preventing a terrorist attack remains the cornerstone of homeland security ... [but] despite our best efforts, some attacks, accidents, and disasters will occur. Therefore the challenge is to foster a society that is robust, adaptable, and has the capacity for rapid recovery. In this context, individuals, families, and communities-and the systems that sustain them-must be ... prepared to withstand disruptions, absorb or tolerate disturbances, ... adapt to changing conditions, and grow stronger over time.42
The QHSR identified five core missions. Mission 1 was Preventing terrorism and enhancing security. Goal 1.3 of that mission was: Manage Risks to Critical Infrastructure, Key Leadership, and Events. Two of the four objectives under that goal were (1) protect critical infrastructure (prevent high consequence events by securing critical assets, systems, networks, or function from attacks or disruptions), and (2) make critical infrastructure resilient (enhance the ability of critical infrastructure systems, networks, and functions to withstand and rapidly recover from damage and disruption and adapt to changing conditions). The significance here is the separation of protection and resilience as two distinct options.
Mission 5 was Ensuring Resilience to Disasters. Goals under this mission included (1) mitigating hazards, (2) enhancing preparedness, (3) ensuring effective emergency response, and (4) rapid recovery. Objectives under these goals included mitigating risks to communities by improving community capacity to withstand disasters by mitigating known and anticipated hazards, and ensuring continuity of essential services and functions. All of these goals and objectives could be considered resiliency-enhancing efforts.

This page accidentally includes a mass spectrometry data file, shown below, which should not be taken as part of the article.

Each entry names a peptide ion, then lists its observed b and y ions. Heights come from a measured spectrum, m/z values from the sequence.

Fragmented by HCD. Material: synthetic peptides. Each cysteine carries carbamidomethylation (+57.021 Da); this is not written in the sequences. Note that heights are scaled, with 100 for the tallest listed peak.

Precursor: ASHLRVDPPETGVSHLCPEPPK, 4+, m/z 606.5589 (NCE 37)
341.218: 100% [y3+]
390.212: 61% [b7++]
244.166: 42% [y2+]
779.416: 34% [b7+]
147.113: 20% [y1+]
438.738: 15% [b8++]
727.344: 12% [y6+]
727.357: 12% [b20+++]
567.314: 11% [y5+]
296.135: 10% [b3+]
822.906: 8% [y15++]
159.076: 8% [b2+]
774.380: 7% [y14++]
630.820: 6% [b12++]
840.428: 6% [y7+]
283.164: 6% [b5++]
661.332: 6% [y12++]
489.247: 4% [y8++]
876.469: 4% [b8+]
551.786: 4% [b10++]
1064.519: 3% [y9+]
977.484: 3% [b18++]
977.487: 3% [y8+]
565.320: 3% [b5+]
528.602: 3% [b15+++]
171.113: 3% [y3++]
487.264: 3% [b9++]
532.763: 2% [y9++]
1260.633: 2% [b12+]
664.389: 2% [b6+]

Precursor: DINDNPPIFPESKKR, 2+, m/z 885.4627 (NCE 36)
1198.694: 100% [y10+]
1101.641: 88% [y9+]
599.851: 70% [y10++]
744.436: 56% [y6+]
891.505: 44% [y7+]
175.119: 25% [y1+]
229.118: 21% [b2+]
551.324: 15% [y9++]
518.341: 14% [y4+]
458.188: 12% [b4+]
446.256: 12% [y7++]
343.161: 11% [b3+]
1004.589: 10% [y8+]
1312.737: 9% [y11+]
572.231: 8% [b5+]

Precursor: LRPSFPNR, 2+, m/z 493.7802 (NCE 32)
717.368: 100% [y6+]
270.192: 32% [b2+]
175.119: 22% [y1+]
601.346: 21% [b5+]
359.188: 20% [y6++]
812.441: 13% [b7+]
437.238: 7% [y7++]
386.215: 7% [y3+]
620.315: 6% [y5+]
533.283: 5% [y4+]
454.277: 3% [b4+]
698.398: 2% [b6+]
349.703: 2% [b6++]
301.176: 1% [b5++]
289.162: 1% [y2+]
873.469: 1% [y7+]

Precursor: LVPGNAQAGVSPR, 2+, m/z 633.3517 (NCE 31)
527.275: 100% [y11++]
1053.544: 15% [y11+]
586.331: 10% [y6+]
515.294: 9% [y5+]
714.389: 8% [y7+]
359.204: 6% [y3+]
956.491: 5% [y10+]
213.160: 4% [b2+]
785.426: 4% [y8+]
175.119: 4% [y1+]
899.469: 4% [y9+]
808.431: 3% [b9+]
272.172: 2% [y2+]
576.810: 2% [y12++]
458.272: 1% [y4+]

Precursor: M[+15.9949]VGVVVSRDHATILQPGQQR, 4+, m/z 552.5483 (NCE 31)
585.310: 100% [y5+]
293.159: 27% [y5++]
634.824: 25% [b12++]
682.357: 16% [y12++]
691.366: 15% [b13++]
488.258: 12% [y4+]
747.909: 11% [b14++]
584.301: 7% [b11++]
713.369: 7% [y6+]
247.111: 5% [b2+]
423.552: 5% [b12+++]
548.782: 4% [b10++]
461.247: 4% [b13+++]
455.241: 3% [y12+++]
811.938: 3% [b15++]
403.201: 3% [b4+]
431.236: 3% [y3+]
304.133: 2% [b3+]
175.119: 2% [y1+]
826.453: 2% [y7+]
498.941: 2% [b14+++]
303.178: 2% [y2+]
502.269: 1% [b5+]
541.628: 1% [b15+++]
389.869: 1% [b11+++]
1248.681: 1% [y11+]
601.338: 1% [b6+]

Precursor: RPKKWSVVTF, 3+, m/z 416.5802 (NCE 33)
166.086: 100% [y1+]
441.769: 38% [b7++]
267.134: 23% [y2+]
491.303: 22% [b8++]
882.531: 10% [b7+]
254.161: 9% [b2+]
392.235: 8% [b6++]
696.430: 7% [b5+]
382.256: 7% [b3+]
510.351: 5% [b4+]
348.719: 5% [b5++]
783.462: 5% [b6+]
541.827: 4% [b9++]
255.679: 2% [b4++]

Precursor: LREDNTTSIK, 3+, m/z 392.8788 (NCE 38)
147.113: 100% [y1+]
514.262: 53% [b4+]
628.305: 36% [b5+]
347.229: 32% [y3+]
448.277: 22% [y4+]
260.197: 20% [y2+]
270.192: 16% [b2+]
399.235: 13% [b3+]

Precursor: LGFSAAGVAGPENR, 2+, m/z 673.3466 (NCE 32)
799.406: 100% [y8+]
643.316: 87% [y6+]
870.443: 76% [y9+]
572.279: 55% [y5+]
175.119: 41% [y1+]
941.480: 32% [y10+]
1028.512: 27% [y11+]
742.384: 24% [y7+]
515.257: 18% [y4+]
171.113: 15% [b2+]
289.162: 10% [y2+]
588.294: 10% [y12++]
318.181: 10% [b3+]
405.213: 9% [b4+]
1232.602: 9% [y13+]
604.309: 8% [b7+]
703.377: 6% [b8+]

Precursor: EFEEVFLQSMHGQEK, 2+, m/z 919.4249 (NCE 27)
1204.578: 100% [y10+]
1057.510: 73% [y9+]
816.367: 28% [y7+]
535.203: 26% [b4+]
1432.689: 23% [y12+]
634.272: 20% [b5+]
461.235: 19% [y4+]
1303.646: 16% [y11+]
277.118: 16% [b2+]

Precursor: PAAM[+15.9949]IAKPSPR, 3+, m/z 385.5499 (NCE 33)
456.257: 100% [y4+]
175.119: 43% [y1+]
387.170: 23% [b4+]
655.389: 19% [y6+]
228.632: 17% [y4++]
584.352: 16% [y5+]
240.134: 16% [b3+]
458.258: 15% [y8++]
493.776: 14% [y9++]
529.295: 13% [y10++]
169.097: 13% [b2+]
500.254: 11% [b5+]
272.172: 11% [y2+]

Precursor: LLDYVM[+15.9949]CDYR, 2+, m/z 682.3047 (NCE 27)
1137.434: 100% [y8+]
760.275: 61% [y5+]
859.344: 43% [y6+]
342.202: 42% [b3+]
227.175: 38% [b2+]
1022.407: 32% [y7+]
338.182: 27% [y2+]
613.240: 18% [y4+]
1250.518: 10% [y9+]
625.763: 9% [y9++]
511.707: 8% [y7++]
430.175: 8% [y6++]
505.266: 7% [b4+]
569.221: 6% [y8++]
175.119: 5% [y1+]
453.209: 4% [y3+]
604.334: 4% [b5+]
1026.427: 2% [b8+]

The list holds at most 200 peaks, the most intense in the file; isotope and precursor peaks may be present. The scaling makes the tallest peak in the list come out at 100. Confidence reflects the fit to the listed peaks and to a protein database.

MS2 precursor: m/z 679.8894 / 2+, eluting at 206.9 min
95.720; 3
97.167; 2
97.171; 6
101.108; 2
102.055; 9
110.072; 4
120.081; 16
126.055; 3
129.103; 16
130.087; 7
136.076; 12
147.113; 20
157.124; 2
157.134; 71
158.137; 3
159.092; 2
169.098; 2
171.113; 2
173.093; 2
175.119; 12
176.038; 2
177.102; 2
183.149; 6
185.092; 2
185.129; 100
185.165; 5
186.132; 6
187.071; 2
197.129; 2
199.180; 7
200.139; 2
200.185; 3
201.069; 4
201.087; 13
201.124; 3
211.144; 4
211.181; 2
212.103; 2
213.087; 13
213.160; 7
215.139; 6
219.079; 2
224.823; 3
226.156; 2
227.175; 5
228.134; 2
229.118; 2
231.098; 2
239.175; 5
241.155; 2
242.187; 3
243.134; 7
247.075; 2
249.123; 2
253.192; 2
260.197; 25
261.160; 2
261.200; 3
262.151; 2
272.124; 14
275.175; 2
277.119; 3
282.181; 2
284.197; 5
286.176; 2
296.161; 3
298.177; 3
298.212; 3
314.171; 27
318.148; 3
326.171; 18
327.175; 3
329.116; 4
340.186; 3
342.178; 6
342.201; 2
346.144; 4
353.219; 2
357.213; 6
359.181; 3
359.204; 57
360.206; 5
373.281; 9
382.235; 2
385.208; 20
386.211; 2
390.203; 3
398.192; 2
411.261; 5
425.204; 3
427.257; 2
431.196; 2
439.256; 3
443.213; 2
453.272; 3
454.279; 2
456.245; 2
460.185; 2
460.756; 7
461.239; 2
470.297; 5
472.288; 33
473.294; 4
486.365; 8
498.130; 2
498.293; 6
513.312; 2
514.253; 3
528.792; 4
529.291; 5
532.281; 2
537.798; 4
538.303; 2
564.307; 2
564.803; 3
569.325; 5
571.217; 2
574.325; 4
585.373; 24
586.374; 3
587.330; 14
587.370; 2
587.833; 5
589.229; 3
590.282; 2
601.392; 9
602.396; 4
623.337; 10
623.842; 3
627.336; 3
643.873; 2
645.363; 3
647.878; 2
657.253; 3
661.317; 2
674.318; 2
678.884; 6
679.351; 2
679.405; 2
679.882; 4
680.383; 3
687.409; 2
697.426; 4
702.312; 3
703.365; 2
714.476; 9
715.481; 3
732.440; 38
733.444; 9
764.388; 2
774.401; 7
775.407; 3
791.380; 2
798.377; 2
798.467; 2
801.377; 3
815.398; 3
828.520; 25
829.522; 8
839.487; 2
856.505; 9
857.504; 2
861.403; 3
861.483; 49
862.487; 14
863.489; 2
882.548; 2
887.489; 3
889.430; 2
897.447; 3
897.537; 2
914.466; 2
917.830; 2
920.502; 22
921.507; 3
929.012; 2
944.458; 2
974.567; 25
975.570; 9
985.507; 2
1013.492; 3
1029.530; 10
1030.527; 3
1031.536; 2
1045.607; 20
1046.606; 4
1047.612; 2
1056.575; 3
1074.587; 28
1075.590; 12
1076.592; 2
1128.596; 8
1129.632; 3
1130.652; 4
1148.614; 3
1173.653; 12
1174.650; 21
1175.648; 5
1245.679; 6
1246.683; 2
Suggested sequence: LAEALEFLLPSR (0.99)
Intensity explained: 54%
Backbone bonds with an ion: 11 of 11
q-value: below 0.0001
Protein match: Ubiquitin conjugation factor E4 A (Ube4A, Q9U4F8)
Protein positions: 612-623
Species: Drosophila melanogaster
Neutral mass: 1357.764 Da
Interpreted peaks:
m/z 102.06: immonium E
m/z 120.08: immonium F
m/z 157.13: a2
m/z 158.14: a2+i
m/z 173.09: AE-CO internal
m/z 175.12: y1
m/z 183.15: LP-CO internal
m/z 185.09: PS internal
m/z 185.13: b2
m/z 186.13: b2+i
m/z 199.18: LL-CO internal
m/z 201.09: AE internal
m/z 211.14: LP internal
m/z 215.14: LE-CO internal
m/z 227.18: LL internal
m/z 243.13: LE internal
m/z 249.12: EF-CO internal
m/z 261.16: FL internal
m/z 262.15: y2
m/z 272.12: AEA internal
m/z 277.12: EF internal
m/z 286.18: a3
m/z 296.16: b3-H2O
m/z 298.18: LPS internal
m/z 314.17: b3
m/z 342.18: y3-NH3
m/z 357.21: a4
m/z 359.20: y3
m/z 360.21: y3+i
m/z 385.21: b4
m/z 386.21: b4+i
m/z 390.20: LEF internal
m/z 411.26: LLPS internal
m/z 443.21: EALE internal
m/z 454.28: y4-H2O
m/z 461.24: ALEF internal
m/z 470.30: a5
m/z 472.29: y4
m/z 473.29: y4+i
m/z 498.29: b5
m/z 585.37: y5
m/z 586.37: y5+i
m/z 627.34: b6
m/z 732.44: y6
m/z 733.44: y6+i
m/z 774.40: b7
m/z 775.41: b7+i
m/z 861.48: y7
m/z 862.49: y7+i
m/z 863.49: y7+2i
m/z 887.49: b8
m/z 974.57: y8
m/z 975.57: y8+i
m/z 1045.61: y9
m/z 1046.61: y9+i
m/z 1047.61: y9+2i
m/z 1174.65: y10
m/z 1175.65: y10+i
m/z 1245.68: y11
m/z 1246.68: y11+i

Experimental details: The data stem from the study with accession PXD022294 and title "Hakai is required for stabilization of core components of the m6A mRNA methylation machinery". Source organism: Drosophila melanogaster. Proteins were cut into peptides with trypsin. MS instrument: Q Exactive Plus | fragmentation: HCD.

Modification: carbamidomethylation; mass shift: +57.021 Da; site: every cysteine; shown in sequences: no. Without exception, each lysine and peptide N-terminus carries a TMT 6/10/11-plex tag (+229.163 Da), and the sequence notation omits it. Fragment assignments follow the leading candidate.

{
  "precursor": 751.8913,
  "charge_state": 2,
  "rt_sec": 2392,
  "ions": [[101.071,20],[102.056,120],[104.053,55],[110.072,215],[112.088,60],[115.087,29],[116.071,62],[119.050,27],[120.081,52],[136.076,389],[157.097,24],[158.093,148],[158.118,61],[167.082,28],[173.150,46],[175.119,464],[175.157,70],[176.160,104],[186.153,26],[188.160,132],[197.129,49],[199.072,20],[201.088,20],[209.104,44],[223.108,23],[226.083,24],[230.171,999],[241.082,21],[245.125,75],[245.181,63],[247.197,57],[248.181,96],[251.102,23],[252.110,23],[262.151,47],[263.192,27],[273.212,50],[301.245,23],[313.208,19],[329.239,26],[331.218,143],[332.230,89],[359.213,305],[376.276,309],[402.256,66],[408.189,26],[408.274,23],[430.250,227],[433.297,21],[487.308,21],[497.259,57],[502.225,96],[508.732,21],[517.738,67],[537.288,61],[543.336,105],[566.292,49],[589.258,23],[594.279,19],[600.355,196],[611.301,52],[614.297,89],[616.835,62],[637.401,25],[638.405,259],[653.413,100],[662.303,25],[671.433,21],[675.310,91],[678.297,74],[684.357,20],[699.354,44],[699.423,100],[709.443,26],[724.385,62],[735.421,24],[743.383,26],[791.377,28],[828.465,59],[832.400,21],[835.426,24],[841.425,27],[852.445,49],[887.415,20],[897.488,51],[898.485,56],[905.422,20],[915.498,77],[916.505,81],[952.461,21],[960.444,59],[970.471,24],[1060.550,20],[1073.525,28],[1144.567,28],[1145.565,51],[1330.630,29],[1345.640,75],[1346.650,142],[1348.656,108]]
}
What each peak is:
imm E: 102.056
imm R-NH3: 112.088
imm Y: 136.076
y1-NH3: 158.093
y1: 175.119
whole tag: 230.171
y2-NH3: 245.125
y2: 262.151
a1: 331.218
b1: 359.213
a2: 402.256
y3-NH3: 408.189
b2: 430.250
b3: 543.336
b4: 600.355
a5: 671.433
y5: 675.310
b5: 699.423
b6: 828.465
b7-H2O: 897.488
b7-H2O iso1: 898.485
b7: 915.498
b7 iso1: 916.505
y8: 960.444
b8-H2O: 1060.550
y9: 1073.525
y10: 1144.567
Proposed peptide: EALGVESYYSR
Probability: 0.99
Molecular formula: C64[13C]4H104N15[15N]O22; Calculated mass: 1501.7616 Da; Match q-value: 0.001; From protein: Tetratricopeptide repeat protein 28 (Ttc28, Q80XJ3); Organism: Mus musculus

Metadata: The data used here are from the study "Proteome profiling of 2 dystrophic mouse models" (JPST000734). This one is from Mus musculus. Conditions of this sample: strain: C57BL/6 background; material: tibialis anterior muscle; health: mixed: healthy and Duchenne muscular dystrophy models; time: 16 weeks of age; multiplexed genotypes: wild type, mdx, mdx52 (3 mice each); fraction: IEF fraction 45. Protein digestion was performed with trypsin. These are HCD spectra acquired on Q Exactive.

The National Security Strategy, released May 2010, also included the concept of resilience.43 One element of the strategy called for strengthening security and resilience at home. The strategy reaffirmed the notion that not all threats can be deterred or prevented and that resilience is also required. The strategy called for strengthening public-private partnerships to improve resilience by developing incentives to design structures and systems that can withstand disruptions and mitigate consequences; ensuring redundant systems are available where necessary to maintain the ability to operate; decentralizing critical operations to reduce vulnerability to single points of disruption; developing and testing continuity of operations plans; and investing in improvements and maintenance of existing infrastructure.
In March 2011, the Obama administration issued a new Presidential Decision Directive (PDD) 8, National Preparedness (replacing the Bush-era Homeland Security Presidential Directive of the same name and number).44 The PDD seeks to strengthen "the security and resilience of the United States through systematic preparation for the threats that pose the greatest risk.…" The PDD called for the development of a National Preparedness Goal that identifies the core capabililties judged necessary for national preparedness in each of five mission areas. The five mission areas are prevention, protection, mitigation, response, and recovery. Adding mitigation to the mission areas was a primary modification to previous guiding documents. For each core capability, capability targets also are to be identified. The first edition of the National Preparedness Goal was published in September 2011. As might be expected, the concept of resilient critical infrastructure is touched upon in the mitigation, response, and recovery mission. Elaborating on one of the seven mitigation core capabilities, the NPG states that long-term vulnerability reduction should build and sustain resilient systems, communities, and critical infrastructure lifelines, so as to reduce vulnerability and lessen adverse consequences. The Response and Recovery missions both include an Infrastructure Systems core capability that calls for the stabilization of critical infrastructure functions. In Recovery, the core capability includes a target of developing plans to redevelop community infrastructure to contribute to (future) resilience.